I put two layers of plastic over these windows in the winter which helped some.
But then I bought TWO air moving fans that fit inside of dryer duct. Actually, they came assembled that way already.
I wanted them to be alongside the couch, but couldn't put them their because the loft was over the couch, so I put one dangling down from the third floor ceiling just outside the upper left rail, which made the outlet at the floor by the kitchen doorway. The other I put in the right corner against the living room side of the staircase.
These were two tiny fans about like you find in a computer, 4" diameter round and quiet. But they brought enough heat down from the ceiling and spread it across the second floor floor that we could balance the heat and also reduce our heating bill.
On the rail side of the kitchen where you looked down to the basement. I stretched a sheet of plastic from ceiling down to floor and from the stairwell to the behind the cabinets. This kept the cold air in the basement, hi hi. It also helped the basement from getting too cold in the summer when we had the AC on.
Needless to say, the ducts downstairs were kept closed during the cooling season, enough cold fell from the ducts up in the bedroom to keep it too cool most of the time.

When I see people buying houses with great rooms and 20 to 30 foot tall ceilings, I cringe.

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yogi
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Re: Migration Paths

Post by yogi » 10 May 2019, 14:15

The more puzzling question is why do builders make such monstrosities? Obviously, because people buy them. But, as you point out, you need a degree in thermo dynamics in order to set the air currents flowing in a comfortable pattern. Many years ago we were looking at houses to buy and one in particular still stands out in my mind. The interior was basically one room, approximately 30x30 with a staircase along one wall. The ceiling was vaulted if I recall and about 15-20 above the floor. The bedrooms were on what would be the second floor and they were accessed by that staircase. A two car garage was under the bedrooms (fatal flaw in my opinion). I marveled at the open space, but was immediately taken back by the challenge of keeping a place like that warm during Chicago winters.

One of my neighbors in the old neighborhood had a 5000 sq ft house. He had two furnaces and two air conditioners up in the attic area. Not sure why he had the furnaces up there but it made sense to put the a/c units above the ground floor. The cool air fell down like a waterfall in summer.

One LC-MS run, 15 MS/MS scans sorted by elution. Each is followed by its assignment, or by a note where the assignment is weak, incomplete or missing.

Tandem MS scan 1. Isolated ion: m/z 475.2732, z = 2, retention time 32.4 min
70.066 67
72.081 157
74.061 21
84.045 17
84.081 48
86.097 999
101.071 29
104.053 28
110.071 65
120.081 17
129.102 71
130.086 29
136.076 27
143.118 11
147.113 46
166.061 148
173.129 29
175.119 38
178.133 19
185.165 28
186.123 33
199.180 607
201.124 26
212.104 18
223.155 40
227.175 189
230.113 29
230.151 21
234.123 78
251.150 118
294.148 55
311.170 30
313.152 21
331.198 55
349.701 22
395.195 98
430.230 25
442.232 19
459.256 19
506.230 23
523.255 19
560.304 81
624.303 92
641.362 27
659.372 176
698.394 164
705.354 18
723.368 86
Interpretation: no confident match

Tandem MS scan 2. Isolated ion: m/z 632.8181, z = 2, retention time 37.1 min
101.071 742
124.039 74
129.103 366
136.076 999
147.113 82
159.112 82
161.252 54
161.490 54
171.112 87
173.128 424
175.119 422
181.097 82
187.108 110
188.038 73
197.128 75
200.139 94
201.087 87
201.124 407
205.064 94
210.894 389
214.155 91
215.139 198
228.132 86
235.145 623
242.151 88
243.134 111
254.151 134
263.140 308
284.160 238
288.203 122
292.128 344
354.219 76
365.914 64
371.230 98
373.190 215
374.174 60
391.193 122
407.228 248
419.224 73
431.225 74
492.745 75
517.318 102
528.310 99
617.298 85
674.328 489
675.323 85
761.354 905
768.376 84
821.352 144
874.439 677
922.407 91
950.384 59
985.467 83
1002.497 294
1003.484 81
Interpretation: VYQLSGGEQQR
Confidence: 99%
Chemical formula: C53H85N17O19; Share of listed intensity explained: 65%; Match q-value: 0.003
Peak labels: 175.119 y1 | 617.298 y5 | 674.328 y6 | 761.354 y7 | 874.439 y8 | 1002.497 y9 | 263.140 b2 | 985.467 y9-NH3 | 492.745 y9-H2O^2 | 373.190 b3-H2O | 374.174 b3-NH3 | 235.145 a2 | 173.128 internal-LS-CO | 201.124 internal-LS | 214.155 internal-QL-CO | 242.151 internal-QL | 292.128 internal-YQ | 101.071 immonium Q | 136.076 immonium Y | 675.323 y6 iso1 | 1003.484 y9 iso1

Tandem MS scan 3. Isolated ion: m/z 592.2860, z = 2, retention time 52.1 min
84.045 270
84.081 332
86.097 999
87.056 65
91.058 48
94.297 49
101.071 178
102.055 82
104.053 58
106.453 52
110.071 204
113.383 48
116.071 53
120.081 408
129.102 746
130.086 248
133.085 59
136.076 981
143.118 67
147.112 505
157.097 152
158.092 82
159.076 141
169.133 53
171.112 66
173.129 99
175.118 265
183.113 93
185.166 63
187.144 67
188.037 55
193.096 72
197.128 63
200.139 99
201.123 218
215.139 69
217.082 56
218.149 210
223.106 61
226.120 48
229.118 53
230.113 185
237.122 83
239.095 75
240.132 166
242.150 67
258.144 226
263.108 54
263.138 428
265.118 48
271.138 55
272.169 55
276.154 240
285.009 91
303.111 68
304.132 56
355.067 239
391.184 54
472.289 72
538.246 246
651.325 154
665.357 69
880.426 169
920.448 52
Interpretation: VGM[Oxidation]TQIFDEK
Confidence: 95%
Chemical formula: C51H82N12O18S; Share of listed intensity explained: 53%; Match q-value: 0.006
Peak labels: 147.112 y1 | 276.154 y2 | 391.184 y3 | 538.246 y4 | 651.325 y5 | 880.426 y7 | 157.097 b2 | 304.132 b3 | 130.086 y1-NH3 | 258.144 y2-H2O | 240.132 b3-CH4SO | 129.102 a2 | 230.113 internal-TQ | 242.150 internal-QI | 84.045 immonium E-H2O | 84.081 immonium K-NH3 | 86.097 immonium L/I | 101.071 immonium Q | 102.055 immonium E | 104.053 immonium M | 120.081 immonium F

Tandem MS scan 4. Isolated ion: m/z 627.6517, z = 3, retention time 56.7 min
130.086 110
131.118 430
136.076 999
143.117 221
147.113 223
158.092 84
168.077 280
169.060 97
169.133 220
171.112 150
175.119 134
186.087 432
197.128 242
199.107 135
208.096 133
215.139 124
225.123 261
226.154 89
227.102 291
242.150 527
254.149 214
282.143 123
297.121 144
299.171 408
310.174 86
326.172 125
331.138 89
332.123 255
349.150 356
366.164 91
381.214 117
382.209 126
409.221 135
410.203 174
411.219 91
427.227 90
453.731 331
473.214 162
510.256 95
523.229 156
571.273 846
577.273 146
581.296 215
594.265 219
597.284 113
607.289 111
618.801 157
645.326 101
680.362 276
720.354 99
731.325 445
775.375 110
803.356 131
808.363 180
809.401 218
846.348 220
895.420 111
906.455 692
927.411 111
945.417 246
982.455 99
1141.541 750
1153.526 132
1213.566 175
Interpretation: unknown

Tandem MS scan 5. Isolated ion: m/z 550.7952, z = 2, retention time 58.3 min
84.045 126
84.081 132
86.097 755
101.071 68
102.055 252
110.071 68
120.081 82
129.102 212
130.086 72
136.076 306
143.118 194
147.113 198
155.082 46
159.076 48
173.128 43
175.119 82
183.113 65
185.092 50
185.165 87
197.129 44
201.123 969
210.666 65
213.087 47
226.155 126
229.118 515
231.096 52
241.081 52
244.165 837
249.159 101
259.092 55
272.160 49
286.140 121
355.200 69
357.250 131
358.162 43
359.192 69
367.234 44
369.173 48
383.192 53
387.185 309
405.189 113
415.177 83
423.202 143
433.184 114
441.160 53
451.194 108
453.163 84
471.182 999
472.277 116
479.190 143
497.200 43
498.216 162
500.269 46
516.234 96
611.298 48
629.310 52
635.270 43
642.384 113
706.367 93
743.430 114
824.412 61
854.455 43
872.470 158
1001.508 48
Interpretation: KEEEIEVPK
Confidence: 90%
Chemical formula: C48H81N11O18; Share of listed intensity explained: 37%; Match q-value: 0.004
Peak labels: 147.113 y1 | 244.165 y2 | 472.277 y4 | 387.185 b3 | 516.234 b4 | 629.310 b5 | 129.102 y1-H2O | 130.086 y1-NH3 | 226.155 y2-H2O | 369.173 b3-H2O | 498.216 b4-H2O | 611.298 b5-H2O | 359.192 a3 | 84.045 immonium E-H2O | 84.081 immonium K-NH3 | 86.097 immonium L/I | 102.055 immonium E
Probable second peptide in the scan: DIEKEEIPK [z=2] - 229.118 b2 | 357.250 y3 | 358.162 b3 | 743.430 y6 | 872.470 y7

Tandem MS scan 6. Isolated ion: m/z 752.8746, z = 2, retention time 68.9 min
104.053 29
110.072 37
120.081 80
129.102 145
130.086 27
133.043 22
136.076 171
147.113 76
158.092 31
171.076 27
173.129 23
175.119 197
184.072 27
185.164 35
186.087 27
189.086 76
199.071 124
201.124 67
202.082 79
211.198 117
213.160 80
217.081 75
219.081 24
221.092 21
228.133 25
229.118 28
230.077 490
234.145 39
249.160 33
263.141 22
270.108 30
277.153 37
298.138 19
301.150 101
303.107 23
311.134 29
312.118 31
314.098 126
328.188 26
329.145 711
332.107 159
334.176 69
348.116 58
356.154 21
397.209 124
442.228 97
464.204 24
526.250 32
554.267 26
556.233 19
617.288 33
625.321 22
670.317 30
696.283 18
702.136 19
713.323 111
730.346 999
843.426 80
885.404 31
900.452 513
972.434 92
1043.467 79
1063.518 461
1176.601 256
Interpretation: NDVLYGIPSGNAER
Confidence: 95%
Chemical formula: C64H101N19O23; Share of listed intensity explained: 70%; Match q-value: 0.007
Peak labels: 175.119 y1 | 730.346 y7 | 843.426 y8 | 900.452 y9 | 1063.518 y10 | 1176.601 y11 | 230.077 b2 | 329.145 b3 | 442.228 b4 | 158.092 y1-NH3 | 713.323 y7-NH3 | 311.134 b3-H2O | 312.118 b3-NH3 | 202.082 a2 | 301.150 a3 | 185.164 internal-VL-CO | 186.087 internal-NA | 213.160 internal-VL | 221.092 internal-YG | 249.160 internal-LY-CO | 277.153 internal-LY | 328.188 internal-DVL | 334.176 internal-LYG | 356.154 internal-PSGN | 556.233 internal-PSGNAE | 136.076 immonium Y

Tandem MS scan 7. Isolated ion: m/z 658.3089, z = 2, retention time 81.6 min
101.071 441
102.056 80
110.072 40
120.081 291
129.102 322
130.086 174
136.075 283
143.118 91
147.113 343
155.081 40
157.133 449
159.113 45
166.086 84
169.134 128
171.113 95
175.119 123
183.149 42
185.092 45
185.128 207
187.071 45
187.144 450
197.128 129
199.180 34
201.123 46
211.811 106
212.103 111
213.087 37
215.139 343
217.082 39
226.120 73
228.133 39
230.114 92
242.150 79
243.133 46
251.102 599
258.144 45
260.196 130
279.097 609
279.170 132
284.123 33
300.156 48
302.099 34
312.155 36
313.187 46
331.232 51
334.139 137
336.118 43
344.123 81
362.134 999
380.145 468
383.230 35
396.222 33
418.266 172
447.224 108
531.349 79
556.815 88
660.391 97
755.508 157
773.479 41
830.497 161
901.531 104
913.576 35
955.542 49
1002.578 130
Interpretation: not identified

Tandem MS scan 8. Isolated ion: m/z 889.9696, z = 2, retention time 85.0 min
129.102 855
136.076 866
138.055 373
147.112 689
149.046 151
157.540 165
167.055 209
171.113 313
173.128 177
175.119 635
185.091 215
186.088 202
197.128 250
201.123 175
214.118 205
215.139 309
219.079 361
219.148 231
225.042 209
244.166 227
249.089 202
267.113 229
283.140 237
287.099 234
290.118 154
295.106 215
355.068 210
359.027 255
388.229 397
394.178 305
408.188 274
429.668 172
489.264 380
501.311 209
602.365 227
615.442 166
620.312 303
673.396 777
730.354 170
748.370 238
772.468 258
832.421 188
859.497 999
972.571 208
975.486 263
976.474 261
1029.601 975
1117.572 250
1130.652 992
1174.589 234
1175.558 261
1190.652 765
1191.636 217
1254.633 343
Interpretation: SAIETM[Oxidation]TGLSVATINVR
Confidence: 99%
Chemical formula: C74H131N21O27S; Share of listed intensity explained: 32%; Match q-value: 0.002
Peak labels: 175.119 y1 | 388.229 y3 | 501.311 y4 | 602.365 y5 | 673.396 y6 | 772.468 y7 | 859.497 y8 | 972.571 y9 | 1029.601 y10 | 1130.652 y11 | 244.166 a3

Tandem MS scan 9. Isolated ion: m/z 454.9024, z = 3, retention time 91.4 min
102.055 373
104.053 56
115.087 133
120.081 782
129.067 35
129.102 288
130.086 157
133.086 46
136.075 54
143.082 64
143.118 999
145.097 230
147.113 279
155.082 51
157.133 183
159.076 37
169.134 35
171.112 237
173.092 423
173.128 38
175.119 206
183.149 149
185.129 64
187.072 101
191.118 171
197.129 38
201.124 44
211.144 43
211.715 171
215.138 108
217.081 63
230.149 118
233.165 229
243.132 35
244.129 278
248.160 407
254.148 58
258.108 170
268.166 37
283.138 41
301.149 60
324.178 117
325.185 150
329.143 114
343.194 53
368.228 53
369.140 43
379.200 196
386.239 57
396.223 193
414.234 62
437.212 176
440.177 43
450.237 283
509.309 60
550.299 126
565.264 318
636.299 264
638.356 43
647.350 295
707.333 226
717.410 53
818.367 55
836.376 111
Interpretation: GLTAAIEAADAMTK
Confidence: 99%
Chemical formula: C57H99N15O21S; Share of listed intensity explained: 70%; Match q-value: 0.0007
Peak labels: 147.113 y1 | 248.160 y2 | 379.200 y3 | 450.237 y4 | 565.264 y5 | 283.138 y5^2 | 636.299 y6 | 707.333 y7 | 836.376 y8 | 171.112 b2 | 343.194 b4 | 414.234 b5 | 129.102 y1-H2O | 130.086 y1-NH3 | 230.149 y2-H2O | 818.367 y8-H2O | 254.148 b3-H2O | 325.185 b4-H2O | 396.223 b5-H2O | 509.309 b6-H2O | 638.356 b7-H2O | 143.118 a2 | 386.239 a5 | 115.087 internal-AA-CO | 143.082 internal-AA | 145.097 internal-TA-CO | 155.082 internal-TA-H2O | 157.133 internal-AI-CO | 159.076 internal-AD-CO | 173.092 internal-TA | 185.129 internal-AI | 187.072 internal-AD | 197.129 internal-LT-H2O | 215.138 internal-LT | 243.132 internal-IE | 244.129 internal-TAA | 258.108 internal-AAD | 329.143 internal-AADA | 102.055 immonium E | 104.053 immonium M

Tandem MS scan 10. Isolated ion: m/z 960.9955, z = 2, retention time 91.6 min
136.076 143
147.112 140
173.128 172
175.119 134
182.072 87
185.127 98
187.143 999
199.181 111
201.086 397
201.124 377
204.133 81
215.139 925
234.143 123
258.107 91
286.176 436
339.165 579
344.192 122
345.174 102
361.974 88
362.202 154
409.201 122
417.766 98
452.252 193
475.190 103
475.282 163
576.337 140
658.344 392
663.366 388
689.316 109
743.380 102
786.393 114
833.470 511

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Kellemora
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Re: Migration Paths

Post by Kellemora » 11 May 2019, 09:24

When I was doing general contracting work, you wouldn't believe the designs architects would come up with.
Vaulted ceilings with a row of windows 20 feet up in the air.
No way to get to them to clean them or the bugs off the window ledges, and talk about cobwebs.
Whoever buys houses like that has to be rich enough to hire professional cleaning companies who do second or third story cleaning. Got to be expensive.

Many homes use two furnaces and two AC units, one at each end of a house. Hard to believe, but it is actually cheaper to run than having a single centrally located unit. Plus you have the added benefit that if one fails, the other can partially carry the house and prevent a freeze-up in winter.

Not houses I built, but a couple I've worked in, had zoned heating and cooling. Basically a thermostat in every room.
However, the thermostats do not go to the heating or cooling units, most of them only go to motor driven dampers in the duct-work leading to the thermostat controlled rooms. A main thermostat is what controls the furnace and AC unit, usually in a hallway. That was years ago when they worked that way.
Today's homes with individually controlled rooms are done using a computerized thermostat system, and will adjust the dampers a little at a time until it achieves the balance the thermostats in each room are requesting. If you want to spend the money for this type of all-rooms thermostat system, it really does cut down on the utility bills.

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yogi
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Re: Migration Paths

Post by yogi » 11 May 2019, 11:33

Oddly enough my neighbor with the multiple furnaces said the same thing. The costs of running them was not more than what I was paying in my smaller single furnace house. I can see how zoned heating could be cost effective to operate. The killer is what it costs to install. It's like buying LED bulbs that last 30 years and save me hundreds of dollars. That might be true if I used them enough, but I doubt that in my lifetime I'd ever recover their costs in my utility bill savings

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Kellemora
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Re: Migration Paths

Post by Kellemora » 12 May 2019, 10:15

When they came out with compact-fluorescents, all the hype about saving money was just that, nothing but hype.
And on top of not saving you money, they added new problems most folks never had to deal with before.
Switching power supplies may be cheaper to run than analog power supplies, but they are short lived in comparison.
Compact fluorescent lamps burn out much faster than advertised too, often because the power supply goes bad, or runs out of spec and fries the coiled glass tube lamp. It is rare if I get over two years from compact-fluorescent.